| Ruslan Mitkov |
Resarch Institute for Information and Language Processing
University of Wolverhampton
Block MB, Stafford St.
Wolverhampton WV1 1SB
Research in anaphora resolution and coreference resolution have focused almost exclusively on the intrinsic evaluation of the algorithm/system. The extrinsic evaluation or the impact of an anaphora or coreference resolution module on a larger NLP system of which they are part, is an under- researched topic and this study seeks to fill in this gap. In his invited talk the speaker will discuss whether anaphora resolution and coreference can improve (and if they can, to what extent?) or not the performance of three NLP applications: text summarisation, text categorisation and textual entailment.
Ruslan Mitkov's BiographyProf. Dr. Ruslan Mitkov's extensively cited research was highlighted as being internationally leading in the last UK Research Assessment Exercise (RAE 2008) and includes more than 170 publications (including 9 books) on topics covering but not limited to anaphora resolution, generation of multiple-choice tests, machine translation, translation memory, bilingual term extraction and translation universals. Dr. Mitkov is author of the monograph Anaphora resolution (Longman) and sole Editor of The Oxford Handbook of Computational Linguistics (Oxford University Press). Current prestigious projects include his role as Executive Editor of the Journal of Natural Language Engineering (Cambridge University Press), Editor-in-Chief of the Natural Language Processing book series of John Benjamins publishers, and Consulting Editor of Oxford University Press publications in Computational Linguistics. Prof. Mitkov has been invited as a keynote speaker at a number of international conferences and has acted as Programme Chair of various renowned international conferences. He has been an external examiner of doctoral theses and curricula in the UK and abroad, including Master's programmes on Translation and Translation Technology. Ruslan Mitkov received his MSc from the Humboldt University in Berlin, his PhD from the Technical University in Dresden and worked as a Research Professor at the Institute of Mathematics, Bulgarian Academy of Sciences, Sofia. Mitkov is Director of the Research Institute in Information and Language Processing (University of Wolverhampton) which was a top performer in the last RAE. In recognition of his outstanding professional/research achievements, Prof. Mitkov was recently awarded the title of Doctor Honoris Causa at Plovdiv University.
Walter Daelemans |
CLiPS Research Center
University of Antwerp
Prinsstraat 13, B-2000
Some of the language variation in texts can be linked to psychological and sociological properties of their authors (personality, mental health, age, gender, education level, region, ...). Assuming that this link is robust and invariant, techniques can be developed to determine these psychological and sociological variables on the basis of text. This "computational stylometry" (or text profiling) gives rises to interesting applications such as gender and age detection from text, prediction of onset of Alzheimer's disease from writing, forensic applications, demographic marketing etc. After providing an overview of achievements and issues in text profiling, I will focus on a number of problematic cases: computational stylometry in applications with small amounts of training data, difficult text types (e.g. social media language), and finally on the question whether author (group) characteristics can be distinguished from other factors leading to linguistic variation: topic, register, and genre.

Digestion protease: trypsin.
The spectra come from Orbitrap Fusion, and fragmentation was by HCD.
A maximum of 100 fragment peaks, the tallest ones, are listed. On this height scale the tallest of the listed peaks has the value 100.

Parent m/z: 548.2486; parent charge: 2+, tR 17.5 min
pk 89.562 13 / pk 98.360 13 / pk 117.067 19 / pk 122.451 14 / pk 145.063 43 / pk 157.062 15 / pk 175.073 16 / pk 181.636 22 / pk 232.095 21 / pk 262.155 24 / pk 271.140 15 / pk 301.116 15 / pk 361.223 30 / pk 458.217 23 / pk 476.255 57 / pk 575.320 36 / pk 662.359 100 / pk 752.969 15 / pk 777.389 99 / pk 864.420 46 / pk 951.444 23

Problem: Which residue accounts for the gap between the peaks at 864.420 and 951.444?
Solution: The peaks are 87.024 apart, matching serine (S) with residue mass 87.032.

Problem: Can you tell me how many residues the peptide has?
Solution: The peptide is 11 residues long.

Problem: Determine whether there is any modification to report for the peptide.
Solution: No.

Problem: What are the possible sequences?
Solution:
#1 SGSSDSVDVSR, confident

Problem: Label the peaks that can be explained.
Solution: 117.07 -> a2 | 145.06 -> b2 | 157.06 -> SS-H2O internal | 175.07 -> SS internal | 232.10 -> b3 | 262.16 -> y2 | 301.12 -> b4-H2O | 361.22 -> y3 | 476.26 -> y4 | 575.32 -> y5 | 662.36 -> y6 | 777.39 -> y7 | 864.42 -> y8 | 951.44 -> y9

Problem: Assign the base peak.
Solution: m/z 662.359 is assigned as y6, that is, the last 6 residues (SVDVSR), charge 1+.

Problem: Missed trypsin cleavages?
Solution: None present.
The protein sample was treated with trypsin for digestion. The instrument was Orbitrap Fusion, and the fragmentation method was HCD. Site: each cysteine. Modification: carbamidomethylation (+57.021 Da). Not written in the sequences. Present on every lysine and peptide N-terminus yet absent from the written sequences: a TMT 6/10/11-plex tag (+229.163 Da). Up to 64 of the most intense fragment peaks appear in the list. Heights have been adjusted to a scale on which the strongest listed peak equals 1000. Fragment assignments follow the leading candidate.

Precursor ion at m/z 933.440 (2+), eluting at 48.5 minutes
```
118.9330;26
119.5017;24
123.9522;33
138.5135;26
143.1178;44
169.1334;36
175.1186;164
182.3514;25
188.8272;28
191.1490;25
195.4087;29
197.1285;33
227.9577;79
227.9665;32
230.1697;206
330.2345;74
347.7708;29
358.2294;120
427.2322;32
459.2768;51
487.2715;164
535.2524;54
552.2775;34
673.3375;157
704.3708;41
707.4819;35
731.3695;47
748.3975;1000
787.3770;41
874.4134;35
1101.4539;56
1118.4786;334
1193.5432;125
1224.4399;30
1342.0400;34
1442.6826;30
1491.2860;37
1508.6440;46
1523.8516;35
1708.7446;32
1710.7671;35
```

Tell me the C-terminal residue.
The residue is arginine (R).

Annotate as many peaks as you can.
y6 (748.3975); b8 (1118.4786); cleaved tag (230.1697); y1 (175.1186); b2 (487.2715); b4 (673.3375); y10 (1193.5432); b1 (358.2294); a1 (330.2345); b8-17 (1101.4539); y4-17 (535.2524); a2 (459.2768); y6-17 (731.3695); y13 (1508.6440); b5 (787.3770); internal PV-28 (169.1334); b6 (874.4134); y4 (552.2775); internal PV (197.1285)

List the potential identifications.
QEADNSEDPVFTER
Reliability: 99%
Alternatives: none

Walter Daelemans's BiographyWalter Daelemans studied linguistics and psycholinguistics at the Universities of Antwerp and Leuven and held research positions at the University of Nijmegen and the Artificial Intelligence Laboratory in Brussels. After finishing a Ph.D. (1987, University of Leuven) on an object-oriented model of Dutch morphology and phonology, he took up a lectureship in the Computational Linguistics group at Tilburg University where he founded the ILK (Induction of Linguistic Knowledge) research group. Since 1999, he is a full-time professor at the University of Antwerp (UA), teaching Computational Linguistics and co-directing the CLiPS research center. His main research areas are machine learning of natural language and (applications of) text understanding.
Adam Kilgarriff |
Lexical Computing Ltd.
71, Freshfield Road
Brighton BN2 0BL
Treatments of text type, in both general and computational linguistics, tend to be painfully unscientific. While everyone acknowledges that text type is important for nearly everything, an account of what the text types are, and how they differ, usually amounts to little more than saying "this is journalism, this is academic". The way forward is to see corpora as samples of text types, and to use corpus methods to, firstly, measure distances, and secondly, identify specific differences for qualitative analysis, for example by identifying keywords of one text type versus another. The keywords are, very often, pronouns.